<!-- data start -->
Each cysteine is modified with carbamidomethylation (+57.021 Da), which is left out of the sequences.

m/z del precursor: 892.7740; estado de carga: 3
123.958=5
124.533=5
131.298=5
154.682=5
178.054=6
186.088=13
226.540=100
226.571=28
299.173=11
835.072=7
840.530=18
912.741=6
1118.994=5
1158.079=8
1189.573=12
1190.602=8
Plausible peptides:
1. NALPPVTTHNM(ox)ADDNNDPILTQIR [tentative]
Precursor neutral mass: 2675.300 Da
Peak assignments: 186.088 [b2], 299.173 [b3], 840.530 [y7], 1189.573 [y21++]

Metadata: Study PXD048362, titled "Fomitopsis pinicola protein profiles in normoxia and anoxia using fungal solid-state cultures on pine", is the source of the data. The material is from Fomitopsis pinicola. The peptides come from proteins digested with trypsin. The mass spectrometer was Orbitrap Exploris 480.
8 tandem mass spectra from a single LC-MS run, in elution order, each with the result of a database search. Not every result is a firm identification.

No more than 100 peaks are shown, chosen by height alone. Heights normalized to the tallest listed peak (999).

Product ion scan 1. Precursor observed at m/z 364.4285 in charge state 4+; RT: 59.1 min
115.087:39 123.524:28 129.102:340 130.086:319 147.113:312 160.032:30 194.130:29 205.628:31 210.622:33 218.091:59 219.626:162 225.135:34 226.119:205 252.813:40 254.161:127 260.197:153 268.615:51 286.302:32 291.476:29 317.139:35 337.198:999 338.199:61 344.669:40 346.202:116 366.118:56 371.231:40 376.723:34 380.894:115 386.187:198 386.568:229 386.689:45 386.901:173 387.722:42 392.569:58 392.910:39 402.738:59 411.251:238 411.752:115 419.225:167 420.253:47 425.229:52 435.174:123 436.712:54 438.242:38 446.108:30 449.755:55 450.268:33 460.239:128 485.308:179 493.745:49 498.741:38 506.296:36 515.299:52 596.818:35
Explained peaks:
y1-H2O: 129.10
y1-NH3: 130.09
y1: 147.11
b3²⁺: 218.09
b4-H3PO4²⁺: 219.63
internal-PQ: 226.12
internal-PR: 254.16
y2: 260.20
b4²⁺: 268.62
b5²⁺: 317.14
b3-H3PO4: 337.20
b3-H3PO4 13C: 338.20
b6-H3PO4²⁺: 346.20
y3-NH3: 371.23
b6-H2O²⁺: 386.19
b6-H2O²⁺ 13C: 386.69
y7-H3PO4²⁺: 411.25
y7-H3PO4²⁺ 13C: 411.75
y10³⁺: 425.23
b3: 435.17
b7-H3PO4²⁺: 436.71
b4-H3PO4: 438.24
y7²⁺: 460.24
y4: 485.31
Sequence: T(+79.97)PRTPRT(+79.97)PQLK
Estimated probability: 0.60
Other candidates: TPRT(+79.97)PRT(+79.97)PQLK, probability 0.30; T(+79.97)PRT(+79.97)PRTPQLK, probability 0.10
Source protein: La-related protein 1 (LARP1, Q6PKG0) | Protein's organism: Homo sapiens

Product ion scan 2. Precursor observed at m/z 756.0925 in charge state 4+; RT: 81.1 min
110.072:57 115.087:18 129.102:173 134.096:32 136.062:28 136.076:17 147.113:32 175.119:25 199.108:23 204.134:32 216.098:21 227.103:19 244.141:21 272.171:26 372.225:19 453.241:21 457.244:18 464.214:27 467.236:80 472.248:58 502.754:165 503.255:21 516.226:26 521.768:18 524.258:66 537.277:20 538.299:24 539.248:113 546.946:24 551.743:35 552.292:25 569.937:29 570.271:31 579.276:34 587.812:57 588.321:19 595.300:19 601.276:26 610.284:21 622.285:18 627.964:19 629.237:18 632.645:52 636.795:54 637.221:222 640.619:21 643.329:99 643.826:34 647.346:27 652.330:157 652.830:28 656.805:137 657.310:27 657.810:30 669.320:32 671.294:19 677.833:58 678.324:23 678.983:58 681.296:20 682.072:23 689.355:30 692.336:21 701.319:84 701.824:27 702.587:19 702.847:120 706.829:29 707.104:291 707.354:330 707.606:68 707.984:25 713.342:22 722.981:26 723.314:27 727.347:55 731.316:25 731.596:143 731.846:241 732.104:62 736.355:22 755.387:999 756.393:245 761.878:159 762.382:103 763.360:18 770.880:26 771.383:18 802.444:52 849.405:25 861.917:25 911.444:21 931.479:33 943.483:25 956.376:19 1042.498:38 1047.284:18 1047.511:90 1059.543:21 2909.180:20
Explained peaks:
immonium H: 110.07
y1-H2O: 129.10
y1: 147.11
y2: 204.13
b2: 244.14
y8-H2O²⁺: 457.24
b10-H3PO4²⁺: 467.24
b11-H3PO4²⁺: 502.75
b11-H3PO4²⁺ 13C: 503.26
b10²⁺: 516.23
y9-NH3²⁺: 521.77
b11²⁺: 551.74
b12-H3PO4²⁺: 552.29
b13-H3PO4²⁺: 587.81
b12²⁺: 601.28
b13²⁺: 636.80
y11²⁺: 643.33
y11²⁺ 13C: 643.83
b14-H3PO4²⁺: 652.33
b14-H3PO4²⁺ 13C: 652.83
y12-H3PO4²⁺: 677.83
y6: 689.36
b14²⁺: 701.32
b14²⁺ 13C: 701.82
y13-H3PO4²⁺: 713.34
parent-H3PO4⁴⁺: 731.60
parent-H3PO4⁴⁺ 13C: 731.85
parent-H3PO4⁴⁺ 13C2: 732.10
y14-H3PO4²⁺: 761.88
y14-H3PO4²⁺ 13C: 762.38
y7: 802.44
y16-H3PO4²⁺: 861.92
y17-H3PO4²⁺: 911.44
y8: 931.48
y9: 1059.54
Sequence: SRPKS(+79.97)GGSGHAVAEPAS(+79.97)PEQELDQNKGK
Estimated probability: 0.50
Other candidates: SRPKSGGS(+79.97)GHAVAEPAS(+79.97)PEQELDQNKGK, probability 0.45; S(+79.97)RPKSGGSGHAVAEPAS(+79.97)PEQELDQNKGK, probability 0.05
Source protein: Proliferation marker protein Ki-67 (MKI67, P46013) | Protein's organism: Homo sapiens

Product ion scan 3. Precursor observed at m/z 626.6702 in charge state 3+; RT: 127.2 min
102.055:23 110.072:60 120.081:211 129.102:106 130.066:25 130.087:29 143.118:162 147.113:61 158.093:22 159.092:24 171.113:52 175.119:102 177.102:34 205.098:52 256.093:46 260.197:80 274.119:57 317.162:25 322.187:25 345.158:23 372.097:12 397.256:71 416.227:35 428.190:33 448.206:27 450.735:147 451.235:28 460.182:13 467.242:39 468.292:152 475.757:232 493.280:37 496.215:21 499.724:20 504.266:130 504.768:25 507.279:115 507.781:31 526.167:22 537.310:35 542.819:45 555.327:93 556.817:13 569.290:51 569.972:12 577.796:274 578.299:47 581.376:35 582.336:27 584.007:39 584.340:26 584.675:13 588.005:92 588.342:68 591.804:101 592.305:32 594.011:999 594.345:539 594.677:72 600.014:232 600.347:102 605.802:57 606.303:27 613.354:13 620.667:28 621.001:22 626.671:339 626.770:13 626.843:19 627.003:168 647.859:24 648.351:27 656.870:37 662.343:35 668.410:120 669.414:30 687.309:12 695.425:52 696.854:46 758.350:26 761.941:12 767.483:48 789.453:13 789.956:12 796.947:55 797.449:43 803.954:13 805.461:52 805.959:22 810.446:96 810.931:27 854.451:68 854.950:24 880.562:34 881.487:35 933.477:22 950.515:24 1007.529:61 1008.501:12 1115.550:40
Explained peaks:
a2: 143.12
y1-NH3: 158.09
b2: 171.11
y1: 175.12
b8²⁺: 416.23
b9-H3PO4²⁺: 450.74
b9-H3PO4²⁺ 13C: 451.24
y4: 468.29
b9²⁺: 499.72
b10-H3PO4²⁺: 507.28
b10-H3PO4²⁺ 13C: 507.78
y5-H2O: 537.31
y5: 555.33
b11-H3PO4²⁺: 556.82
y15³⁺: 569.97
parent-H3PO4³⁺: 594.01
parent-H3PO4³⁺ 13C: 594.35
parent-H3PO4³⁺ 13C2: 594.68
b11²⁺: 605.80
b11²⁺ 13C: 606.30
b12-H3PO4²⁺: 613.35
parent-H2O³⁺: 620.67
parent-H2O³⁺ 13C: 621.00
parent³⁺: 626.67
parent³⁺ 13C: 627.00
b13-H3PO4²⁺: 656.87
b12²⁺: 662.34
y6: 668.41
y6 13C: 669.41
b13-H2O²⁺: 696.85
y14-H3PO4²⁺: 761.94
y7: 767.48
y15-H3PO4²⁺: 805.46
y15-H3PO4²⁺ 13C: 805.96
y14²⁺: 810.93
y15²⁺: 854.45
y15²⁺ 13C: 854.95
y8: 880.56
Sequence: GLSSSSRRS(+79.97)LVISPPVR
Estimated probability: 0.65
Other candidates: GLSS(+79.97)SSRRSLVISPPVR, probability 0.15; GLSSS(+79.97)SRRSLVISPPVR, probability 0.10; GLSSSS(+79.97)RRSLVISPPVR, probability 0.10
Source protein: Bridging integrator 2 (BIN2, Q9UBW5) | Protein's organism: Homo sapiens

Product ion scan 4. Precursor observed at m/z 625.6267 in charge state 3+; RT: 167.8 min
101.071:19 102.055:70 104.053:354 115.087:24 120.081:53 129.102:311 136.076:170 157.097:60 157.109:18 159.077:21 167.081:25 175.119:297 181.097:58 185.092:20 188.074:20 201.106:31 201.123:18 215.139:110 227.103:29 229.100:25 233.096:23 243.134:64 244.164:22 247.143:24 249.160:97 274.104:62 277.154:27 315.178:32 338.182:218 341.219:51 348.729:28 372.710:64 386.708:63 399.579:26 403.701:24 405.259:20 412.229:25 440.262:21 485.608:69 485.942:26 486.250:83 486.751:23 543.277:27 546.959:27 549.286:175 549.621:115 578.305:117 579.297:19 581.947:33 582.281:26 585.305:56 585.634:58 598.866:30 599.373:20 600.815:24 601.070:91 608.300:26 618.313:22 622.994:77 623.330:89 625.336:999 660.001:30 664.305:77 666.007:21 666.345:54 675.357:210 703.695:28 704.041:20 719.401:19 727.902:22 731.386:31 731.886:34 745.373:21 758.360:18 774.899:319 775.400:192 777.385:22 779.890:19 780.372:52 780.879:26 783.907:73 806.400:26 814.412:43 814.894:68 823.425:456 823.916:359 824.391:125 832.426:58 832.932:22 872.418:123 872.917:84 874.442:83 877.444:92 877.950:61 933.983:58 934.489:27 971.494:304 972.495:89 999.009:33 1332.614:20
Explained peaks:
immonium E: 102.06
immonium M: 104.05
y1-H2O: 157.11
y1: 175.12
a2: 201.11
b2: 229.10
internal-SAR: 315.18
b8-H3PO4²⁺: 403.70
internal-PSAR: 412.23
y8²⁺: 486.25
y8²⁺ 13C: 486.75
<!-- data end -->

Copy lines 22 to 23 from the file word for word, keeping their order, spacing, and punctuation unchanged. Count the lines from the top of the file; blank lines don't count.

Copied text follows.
Peak assignments: 186.088 [b2], 299.173 [b3], 840.530 [y7], 1189.573 [y21++]

Metadata: Study PXD048362, titled "Fomitopsis pinicola protein profiles in normoxia and anoxia using fungal solid-state cultures on pine", is the source of the data. The material is from Fomitopsis pinicola. The peptides come from proteins digested with trypsin. The mass spectrometer was Orbitrap Exploris 480.